Democracy is very close to our hearts. So close that we go to war in order to impose it on those too weak or benighted to grab it for themselves. But democracy, the tyranny of the majority, may yet prove an own goal for humanity, mainly because of the weird trick it does with scale; allowing us all to pursue our own happiness as if we were the only ones on the planet. Allowing us to act like a vast family of solipsistic only children, steadfastly voting for lower taxes and higher services.
Democracy and happiness have been buddies ever since Thomas Jefferson wrote “Life, liberty and the pursuit of happiness” into the Declaration of Independence. In the 250 years since, this has become one of the most influential phrases of all time, and not necessarily in a good way.
Happiness has become not just a universal entitlement but almost an obligation, replacing such ideals as goodness or enlightenment as Life’s True Purpose. It’s not that, as a society, we’re especially happy. More than we feel we ought to be. We feel that, under the circumstances, and given the vast quanta of food, pleasure, leisure, wealth and freedom at our disposal, there’s no reason not to be.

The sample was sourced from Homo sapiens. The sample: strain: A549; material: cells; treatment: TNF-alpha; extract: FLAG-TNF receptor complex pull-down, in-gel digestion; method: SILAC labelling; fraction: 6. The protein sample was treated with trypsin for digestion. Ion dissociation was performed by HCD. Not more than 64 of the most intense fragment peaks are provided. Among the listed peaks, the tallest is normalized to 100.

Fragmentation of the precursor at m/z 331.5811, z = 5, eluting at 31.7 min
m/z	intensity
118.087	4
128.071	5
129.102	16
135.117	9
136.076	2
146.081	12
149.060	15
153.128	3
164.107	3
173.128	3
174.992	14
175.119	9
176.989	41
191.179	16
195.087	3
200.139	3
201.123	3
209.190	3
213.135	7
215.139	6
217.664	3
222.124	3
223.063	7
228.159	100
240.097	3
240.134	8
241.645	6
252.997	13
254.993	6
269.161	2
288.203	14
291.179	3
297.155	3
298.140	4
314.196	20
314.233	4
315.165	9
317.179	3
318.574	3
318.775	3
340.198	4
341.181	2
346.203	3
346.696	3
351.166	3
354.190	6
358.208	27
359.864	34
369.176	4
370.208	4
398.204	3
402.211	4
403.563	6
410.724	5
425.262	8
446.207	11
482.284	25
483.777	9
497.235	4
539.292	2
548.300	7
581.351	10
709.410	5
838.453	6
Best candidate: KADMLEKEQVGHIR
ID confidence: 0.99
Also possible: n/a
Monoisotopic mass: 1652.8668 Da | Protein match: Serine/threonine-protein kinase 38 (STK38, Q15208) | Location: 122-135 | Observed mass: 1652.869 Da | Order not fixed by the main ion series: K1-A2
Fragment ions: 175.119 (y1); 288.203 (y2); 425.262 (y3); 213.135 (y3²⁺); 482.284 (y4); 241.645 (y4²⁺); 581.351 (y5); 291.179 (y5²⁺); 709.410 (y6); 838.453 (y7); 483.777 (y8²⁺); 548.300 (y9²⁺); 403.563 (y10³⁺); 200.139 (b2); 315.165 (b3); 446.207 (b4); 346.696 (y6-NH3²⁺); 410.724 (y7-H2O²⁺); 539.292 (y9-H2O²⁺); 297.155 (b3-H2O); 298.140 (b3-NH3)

Perhaps this in itself is just another illustration of that 80/80 thing. There are two compelling proofs of the stupidity of the pursuit of happiness. One is small scale, private and relatively benign; the other large scale, public and a serious threat to survival.
The first proof is that pursuing happiness doesn’t work. Whether breatharianism or extreme underwater yoga is your bent, happiness is an elusive creature that exists only when you’re looking neither for nor at it. Even Martin Seligman, positive psychology’s founding father, admits that the most reliable path to happiness is not to pursue it, but to commit to some greater, connective cause (be it housing the homeless or writing metaphysical sonnets).